Hits keep coming

Orioles 11 Tigers 2

Mora has homer, triple as O's win 3rd in row

August 16, 2008|By Jeff Zrebiec | Jeff Zrebiec,Sun reporter

DETROIT - Sitting in front of his locker this week, Melvin Mora downplayed his offensive surge after the All-Star break. He maintained that he wasn't doing anything differently. He insisted that he had been swinging the bat just as well in the first half, only his luck, as well as his health, had improved.

In fact, Mora, 36, was feeling so good that day that he told a reporter he wanted to play until he was 50, and then scoffed when that suggestion was met with laughter.

There is no disputing that Mora looks like a different - and more energized - player these days. He continued his tear last night with three hits, including a home run and a triple, and four RBIs, along with solid play at third base in the Orioles' 11-2 drubbing of the Detroit Tigers in the series opener before an announced 40,546 at Comerica Park.

"To watch him now is fun," said second baseman Brian Roberts, who has played with Mora longer than any other Oriole. "He's so locked in. If there is a man on base, he seems to turn it up even more."

The same held true for the Orioles, who followed their 11-run, 17-hit performance at Cleveland on Thursday with 14 more hits en route to their third straight road victory.

They jumped out to a 4-0 lead by the third inning and then put away the reeling Tigers with six runs in the top of the ninth as the crowd heaped boos on the home team.

The Orioles (59-62) have scored seven runs or more in 13 of 28 games after the All-Star break and in six of their past eight games. They lead the American League in batting average in August and entered yesterday second in the AL in on-base and slugging percentage.

A big reason is Mora, who is batting a league-best .404 with 10 doubles, a triple, seven home runs and 37 RBIs in 27 games after the break, a run that has conjured up memories of his 2004 season, when he hit .340 with 27 homers and 104 RBIs.

"That year was an outstanding year. I was hitting like .370 all year. There's no way I can feel better than that year," said Mora, who attributed part of his offensive resurgence to a cortisone shot he received in his right shoulder during the All-Star break.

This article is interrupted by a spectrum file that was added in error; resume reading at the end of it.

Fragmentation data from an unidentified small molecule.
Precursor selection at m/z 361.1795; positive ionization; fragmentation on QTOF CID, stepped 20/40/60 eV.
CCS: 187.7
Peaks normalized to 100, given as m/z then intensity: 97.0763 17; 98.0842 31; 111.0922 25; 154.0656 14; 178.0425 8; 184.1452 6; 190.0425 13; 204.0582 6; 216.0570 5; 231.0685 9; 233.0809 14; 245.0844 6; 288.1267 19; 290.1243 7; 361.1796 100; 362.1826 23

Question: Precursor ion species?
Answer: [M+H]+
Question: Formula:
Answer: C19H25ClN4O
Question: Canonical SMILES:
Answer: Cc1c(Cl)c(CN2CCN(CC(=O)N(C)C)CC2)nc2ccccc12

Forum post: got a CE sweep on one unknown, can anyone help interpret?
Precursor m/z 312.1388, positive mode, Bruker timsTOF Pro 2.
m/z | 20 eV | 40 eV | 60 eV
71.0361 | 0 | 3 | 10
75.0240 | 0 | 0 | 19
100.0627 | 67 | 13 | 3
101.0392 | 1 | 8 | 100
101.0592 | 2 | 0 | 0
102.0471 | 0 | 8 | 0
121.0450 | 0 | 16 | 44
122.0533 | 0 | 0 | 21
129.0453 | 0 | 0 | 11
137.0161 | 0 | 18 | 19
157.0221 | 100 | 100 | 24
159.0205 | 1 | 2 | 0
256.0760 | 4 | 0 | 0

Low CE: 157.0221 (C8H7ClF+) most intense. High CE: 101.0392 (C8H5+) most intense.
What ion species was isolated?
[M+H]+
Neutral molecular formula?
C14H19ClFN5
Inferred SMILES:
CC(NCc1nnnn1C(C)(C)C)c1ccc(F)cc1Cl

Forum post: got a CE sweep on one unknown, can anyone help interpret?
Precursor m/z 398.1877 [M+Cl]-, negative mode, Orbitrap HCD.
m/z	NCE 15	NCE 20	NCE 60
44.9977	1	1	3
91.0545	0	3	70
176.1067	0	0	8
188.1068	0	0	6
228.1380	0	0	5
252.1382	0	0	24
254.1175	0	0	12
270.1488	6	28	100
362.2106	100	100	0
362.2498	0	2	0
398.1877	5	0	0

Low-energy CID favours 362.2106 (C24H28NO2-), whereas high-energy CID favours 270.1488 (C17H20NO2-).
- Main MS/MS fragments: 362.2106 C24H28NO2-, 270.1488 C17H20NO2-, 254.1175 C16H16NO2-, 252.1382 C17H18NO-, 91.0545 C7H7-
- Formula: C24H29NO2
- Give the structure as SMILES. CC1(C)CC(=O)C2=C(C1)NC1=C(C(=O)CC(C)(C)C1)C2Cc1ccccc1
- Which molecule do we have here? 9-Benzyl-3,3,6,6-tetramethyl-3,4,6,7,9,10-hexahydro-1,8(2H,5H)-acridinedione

Mora tormented Tigers starter Nate Robertson (7-9), hitting a two-out triple and scoring on Aubrey Huff's RBI single in the first inning. He hit a solo homer off Robertson in the third, his 18th of the season, and then hit a sacrifice fly in the sixth to give the Orioles a 5-2 lead. He also hit a two-run single during his team's six-run ninth inning.

"He looks like the guy we saw the first 10 days in spring training when we started playing games," Orioles manager Dave Trembley said. "He's running hard, hitting the ball on the button. He looks locked in. It's that simple. I hope he stays that way."

Trembley made an interesting decision last night, removing starter Chris Waters with two outs and two men on in the fifth inning. Waters, who allowed a two-run homer to Placido Polanco earlier in the inning that cut the Orioles' advantage to 4-2, finished one out shy of being eligible for his second major league victory.

"I respect anything [Trembley] does," Waters said. "He's got a purpose for everything."

Lance Cormier came in and retired Marcus Thames to end the fifth and then turned in two more scoreless innings. In a 5-2 game, Jim Johnson pitched a scoreless eighth inning, although the Tigers brought the tying run to the plate. With considerable margin of error, George Sherrill handled the ninth.

"You could see that [Waters] was pitching defensive, and I'll be darned there if I'm going to let the team lose," Trembley said. "Thames was running up to the batter's box. He couldn't wait to get in there. I'm not going to let him get beat. It's not instructional league. It's that simple."


Baltimore Sun Articles
Please note the green-lined linked article text has been applied commercially without any involvement from our newsroom editors, reporters or any other editorial staff.